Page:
Britain’s Theresa May and Germany’s Angela Merkel find themselves on a precipice created By populism. Can the two leaders withstand the forces they helped to create?
On a gray, rain-soaked day in December, British Prime Minister Theresa May pulled up to the entrance of German Chancellor Angela Merkel’s office in Berlin. The embattled May was on a tour of European capitals in a desperate bid to win further concessions for her Brexit deal after putting off a parliamentary vote on the proposal to avoid a certain defeat.
As Merkel stood outside on a red carpet waiting to greet the British leader, an official tried to open the door to May’s black Mercedes, only to find she was locked inside. After several unsuccessful tries, the official finally got it open.
Some pundits saw symbolism in May’s awkward arrival, interpreting it as yet another sign of her political and personal struggle to implement Britain’s 2016 decision to leave the European Union, a move she opposes. British critics of the EU recalled earlier remarks by Michael Gove, her pro-Brexit environment secretary, who had warned that if Britain remained in the EU, its citizens would be like “hostages locked in the back of a car.”
Though May won no new concessions on that trip, she did succeed in convincing Merkel and other European leaders to embrace her original plan for a so-called soft Brexit. It included, among other things, a gradual British exit from the EU, reciprocal protections for British and EU citizens living in each other’s countries, and a method to prevent the return of a physical border between Northern Ireland, which is part of Britain, and the Irish Republic, which will remain a member of the EU.
But May had no such luck back home. On January 15, the House of Commons rejected her plan by a vote of 432 to 202, delivering the biggest parliamentary defeat for a prime minister in modern British history and leaving the country in stark political disarray. With May’s Conservative Party split over Brexit and no consensus in Parliament around a single blueprint for withdrawal, the process returned to square one, with various political factions once again putting forward their plans, just as they had after the referendum two and a half years ago. May survived a vote of no confidence the day after her Brexit defeat, but analysts say that as long as the Brexit issue remains unresolved, she will remain a wounded and weakened leader.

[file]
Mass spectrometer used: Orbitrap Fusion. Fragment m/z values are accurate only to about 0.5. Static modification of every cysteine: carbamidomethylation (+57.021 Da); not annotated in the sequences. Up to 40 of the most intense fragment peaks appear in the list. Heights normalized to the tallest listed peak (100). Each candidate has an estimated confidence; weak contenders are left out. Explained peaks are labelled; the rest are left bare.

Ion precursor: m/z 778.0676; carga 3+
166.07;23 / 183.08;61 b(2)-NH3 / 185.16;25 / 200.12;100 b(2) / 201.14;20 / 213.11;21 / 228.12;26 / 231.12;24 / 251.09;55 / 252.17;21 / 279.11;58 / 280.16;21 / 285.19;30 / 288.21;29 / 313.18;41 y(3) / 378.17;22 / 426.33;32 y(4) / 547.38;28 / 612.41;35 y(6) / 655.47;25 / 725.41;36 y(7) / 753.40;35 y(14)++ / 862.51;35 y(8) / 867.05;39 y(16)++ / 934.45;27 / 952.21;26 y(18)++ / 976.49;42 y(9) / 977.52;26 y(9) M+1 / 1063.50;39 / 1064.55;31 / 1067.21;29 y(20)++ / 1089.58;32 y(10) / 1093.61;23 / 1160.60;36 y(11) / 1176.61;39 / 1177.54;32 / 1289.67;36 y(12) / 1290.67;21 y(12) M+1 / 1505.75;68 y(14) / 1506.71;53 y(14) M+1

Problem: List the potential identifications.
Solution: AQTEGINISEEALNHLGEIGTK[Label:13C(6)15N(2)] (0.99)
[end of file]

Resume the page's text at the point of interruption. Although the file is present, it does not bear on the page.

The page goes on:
“A defeat of previously unimaginable proportions…has left the country adrift, floating toward no deal, with no party or faction in Parliament able to command a majority for any way of moving off the course it has set for itself,” wrote Politico’s chief U.K. correspondent, Tom McTague. “Faced with disaster, Theresa May has a plan but no strategy—the Churchillian maxim ‘Keep buggering on.’”
If there’s one European leader who can feel May’s pain, it’s Merkel. Both are strong female leaders who have championed the value of a united Europe under the auspices of the EU. The idea for an economic partnership among European nations sprang from the horrors of World War II, based on the notion that countries that trade together were less likely to go to war with one another, as they had for centuries in Europe. Since then, internal borders have come down between the EU’s 28 member states, allowing people and goods to move freely as if these states were one country. The EU also has grown into a political partnership, with its own Parliament in Brussels that sets regulations for all its members. And the continent has been largely at peace.
Ironically, it is Merkel and May—two staunch defenders of Euro-pean integration—who may be responsible for what many fear is its looming disintegration. Critics say both leaders misjudged their countries’ non-elites for whom identity politics and economic hardship trumped commitments to European unity. They cite Merkel’s mistaken assumption that most Germans would welcome the masses of refugees from the Middle East and Africa whom she gave political asylum in 2015. And they point to May’s misplaced confidence, after she grudgingly agreed to implement the Brexit vote (she had voted against the referendum in 2016, before becoming prime minister), that Brexit supporters would embrace her plan for a kinder, gentler departure from the EU. Instead, Merkel and May got a rising tide of nationalism and antiimmigrant xenophobia that has polarized politics in both countries, reducing the leaders’ personal stature and leaving the future of the EU in doubt. Some far-right figures in Germany are now talking about a “Dexit”—short for Deutschland’s exit from the EU.
“For the first time in my professional career, I’m afraid—existentially—for Europe,” Charles Kupchan, President Barack Obama’s top National Security Council adviser on European affairs, tells Newsweek.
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